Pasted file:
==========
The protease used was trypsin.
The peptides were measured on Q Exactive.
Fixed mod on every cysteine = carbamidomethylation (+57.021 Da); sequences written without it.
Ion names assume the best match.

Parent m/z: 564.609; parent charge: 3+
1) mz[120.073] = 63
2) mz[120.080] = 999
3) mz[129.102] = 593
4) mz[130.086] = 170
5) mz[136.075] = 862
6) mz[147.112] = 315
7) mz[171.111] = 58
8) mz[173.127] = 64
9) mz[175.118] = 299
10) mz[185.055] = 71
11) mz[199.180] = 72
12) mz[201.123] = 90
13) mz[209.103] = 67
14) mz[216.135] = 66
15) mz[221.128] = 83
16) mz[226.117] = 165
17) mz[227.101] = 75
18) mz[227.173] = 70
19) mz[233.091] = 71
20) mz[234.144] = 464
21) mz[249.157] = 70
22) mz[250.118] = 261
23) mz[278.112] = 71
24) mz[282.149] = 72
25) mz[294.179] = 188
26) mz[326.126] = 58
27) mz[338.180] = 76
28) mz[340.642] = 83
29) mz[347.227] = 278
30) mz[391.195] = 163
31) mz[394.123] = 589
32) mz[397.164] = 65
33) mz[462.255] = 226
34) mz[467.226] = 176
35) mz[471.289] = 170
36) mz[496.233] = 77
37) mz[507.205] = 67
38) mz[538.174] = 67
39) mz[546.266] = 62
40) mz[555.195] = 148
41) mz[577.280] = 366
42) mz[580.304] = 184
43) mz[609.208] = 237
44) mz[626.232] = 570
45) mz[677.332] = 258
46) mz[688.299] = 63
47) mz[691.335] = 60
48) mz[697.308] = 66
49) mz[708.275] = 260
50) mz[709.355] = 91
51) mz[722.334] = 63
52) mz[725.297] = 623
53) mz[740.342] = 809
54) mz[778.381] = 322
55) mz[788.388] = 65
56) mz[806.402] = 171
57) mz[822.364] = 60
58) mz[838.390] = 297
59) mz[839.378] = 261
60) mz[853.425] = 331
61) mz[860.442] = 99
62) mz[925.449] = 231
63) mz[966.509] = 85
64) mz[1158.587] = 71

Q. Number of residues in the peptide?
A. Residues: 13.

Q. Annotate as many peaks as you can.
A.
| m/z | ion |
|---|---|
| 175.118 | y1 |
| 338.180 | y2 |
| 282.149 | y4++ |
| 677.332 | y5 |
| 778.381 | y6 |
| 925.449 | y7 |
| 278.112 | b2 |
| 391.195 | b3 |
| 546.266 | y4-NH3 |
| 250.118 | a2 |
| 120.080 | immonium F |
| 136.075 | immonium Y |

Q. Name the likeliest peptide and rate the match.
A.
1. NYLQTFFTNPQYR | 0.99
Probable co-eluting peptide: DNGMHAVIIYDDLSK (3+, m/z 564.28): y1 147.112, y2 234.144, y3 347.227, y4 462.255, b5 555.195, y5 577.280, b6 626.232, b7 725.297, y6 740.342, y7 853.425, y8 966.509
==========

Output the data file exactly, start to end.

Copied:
The protease used was trypsin.
The peptides were measured on Q Exactive.
Fixed mod on every cysteine = carbamidomethylation (+57.021 Da); sequences written without it.
Ion names assume the best match.

Parent m/z: 564.609; parent charge: 3+
1) mz[120.073] = 63
2) mz[120.080] = 999
3) mz[129.102] = 593
4) mz[130.086] = 170
5) mz[136.075] = 862
6) mz[147.112] = 315
7) mz[171.111] = 58
8) mz[173.127] = 64
9) mz[175.118] = 299
10) mz[185.055] = 71
11) mz[199.180] = 72
12) mz[201.123] = 90
13) mz[209.103] = 67
14) mz[216.135] = 66
15) mz[221.128] = 83
16) mz[226.117] = 165
17) mz[227.101] = 75
18) mz[227.173] = 70
19) mz[233.091] = 71
20) mz[234.144] = 464
21) mz[249.157] = 70
22) mz[250.118] = 261
23) mz[278.112] = 71
24) mz[282.149] = 72
25) mz[294.179] = 188
26) mz[326.126] = 58
27) mz[338.180] = 76
28) mz[340.642] = 83
29) mz[347.227] = 278
30) mz[391.195] = 163
31) mz[394.123] = 589
32) mz[397.164] = 65
33) mz[462.255] = 226
34) mz[467.226] = 176
35) mz[471.289] = 170
36) mz[496.233] = 77
37) mz[507.205] = 67
38) mz[538.174] = 67
39) mz[546.266] = 62
40) mz[555.195] = 148
41) mz[577.280] = 366
42) mz[580.304] = 184
43) mz[609.208] = 237
44) mz[626.232] = 570
45) mz[677.332] = 258
46) mz[688.299] = 63
47) mz[691.335] = 60
48) mz[697.308] = 66
49) mz[708.275] = 260
50) mz[709.355] = 91
51) mz[722.334] = 63
52) mz[725.297] = 623
53) mz[740.342] = 809
54) mz[778.381] = 322
55) mz[788.388] = 65
56) mz[806.402] = 171
57) mz[822.364] = 60
58) mz[838.390] = 297
59) mz[839.378] = 261
60) mz[853.425] = 331
61) mz[860.442] = 99
62) mz[925.449] = 231
63) mz[966.509] = 85
64) mz[1158.587] = 71

Q. Number of residues in the peptide?
A. Residues: 13.

Q. Annotate as many peaks as you can.
A.
| m/z | ion |
|---|---|
| 175.118 | y1 |
| 338.180 | y2 |
| 282.149 | y4++ |
| 677.332 | y5 |
| 778.381 | y6 |
| 925.449 | y7 |
| 278.112 | b2 |
| 391.195 | b3 |
| 546.266 | y4-NH3 |
| 250.118 | a2 |
| 120.080 | immonium F |
| 136.075 | immonium Y |

Q. Name the likeliest peptide and rate the match.
A.
1. NYLQTFFTNPQYR | 0.99
Probable co-eluting peptide: DNGMHAVIIYDDLSK (3+, m/z 564.28): y1 147.112, y2 234.144, y3 347.227, y4 462.255, b5 555.195, y5 577.280, b6 626.232, b7 725.297, y6 740.342, y7 853.425, y8 966.509